K.S. Ramamurthi, J.
1. This second appeal arises out of a dispute between owners of adjacent lands who also had joint rights in a well. The family of the plaintiff and defendants 1 and 2 (hereinafter referred to as the defendants) owned certain items of lands of a total extent of 4 acres and 17 cents which were irrigated by a well situate in the lands. Under a partition arrangement of the year 1952, the properties were divided equally and two items of lands of total extent of 2 acres 3 cents were allotted to the plaintiff and 2 acres and 14 cents were allotted to the defendants. It is common ground that as an integral part of this partition arrangement, both the branches would have equal rights to take water from the well and that that right should be worked out by the plaintiff taking water from the well for three days and the defendants in the next three days thereafter, (not even a case of one party taking for four days and the other party three days in the week). In the nature of things, a well cannot be divided by metes and bounds and persons who own joint rights in a well (to the right of the water in the well) can enjoy that right either jointly or separately only by resort to a workable arrangement safeguarding and securing the right to irrigate the lands allotted to the respective branches. The complaint of the plaintiff is that in 1960, the defendants newly purchased two items of lands on the west of a total extent of 99 cents and irrigated the same from the well in question and that this act of the defendants abstracting water from the well for irrigating the lands newly acquired had resulted in a substantial diminution of water and thus seriously interfered with the plaintiff's right to take water from the well during his turn. This was the plaintiff's complaint in the notice issued on his behalf which preceded the suit. In the reply notice sent on behalf of the defendants, they did not traverse the plaintiff's case of the injury or damage sustained by him; the defendants accepted the fact of their having taken water from the well to irrigate the lands newly acquired by them but rested their claim on a panchayat at which it was settled that the defendants would be entitled to take water for irrigating the lands newly acquired and that the plaintiff would also be similarly entitled to take water to irrigate certain lands on the west which he too acquired. In the course of the trial the defendants desired a local inspection of the property and the well in question as the inspection would reveal that water from the well was being used to irrigate the lands newly acquired by the plaintiff as well as the defendants, a circumstance which would corroborate the case of the panchayat put forward by the defendants. It is in connection with this and for other purposes, a Commissioner was appointed by the trial Court to inspect the property and the Commissioner submitted a report, Exhibit A-5 with a plan, Exhibit A-4. The trial Court upheld the contentions of the defendants and dismissed the plaintiff's suit. But on appeal, the lower appellate Court came to a contrary conclusion. It did not accept the case of the panchayat; it also held that the right to take water from the well was inseparably connected with the lands which formed the subject matter of the partition arrangement, that the lands cannot be dissociated from the well and that the defendants had no right to take water to irrigate the lands newly acquired by them. Hence the second appeal by the defendants.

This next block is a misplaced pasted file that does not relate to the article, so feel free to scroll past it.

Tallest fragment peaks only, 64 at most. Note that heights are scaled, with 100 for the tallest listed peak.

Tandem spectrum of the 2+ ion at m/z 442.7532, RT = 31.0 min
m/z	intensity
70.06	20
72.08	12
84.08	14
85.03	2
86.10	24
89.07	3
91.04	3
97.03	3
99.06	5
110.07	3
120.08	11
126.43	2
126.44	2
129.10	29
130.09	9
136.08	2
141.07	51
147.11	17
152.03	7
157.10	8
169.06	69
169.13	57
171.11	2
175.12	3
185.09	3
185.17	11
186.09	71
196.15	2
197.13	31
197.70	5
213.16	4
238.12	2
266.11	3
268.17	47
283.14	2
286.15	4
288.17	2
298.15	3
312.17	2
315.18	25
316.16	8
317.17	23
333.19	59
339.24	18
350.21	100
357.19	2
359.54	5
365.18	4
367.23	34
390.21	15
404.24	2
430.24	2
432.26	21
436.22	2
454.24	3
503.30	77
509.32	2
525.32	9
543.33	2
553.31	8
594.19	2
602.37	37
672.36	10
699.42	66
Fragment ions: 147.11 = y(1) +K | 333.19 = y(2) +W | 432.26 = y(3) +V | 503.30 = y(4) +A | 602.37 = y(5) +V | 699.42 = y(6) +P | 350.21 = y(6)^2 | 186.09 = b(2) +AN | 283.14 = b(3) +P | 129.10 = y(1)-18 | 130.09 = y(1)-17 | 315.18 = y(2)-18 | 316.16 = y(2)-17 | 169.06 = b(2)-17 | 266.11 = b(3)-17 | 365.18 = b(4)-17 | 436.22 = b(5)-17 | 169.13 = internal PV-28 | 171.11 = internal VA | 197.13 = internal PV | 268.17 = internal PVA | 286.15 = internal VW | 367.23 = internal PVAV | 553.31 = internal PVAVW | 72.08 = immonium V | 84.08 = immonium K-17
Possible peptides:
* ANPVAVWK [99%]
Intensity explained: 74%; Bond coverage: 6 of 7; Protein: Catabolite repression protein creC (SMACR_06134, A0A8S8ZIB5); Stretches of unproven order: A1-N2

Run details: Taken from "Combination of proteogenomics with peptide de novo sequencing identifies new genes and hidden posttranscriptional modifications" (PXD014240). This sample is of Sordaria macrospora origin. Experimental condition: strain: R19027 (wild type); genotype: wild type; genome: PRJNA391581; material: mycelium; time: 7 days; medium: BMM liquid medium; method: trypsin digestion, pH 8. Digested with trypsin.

2. Learned Counsel for the appellants, Mr. K. S. Desikan, raised two points : (1) A person who has got a joint right in a well along : with others (in other words a co-owner of a well) is entitled to use the water from the well to irrigate any land he likes, whether originally owned or newly acquired by him, so long as the co-owner conforms to the working arrangement already entered into between the several co-owners as to how and in what manner they should take water from the well, whether their rights are defined in terms of shares or in terms of turns. In other words, according to learned Counsel so long as the defendants in this case did not exceed the three days in their turn they can use the water not only for irrigating the lands of an extent of 2 acres 14 cents allotted to them but also the lands on the west newly acquired by them. The substance of the argument is that the right is to the quantity of water which the defendants can take from the well during their turn of three days and it does not matter in what manner the defendants use that water; and (2) unless the plaintiff alleges and proves that as a result of the defendants' taking water to irrigate other lands, there has been a substantial diminution in the supply of water to which the plaintiff would be entitled in his turn, the plaintiff will not be entitled to an injunction on the ground of infringement of some legal right in the abstract. In other words, the mere act of the defendant abstracting water to irrigate other lands would not by itself furnish a cause of action to the suit but there should be proof of the actual injury or damage sustained by the plaintiff. Learned Counsel stressed the point that in this case there is neither pleading nor evidence to that effect and that the Courts below have not even recorded any finding in favour of the plaintiff that he had been damnified in any manner.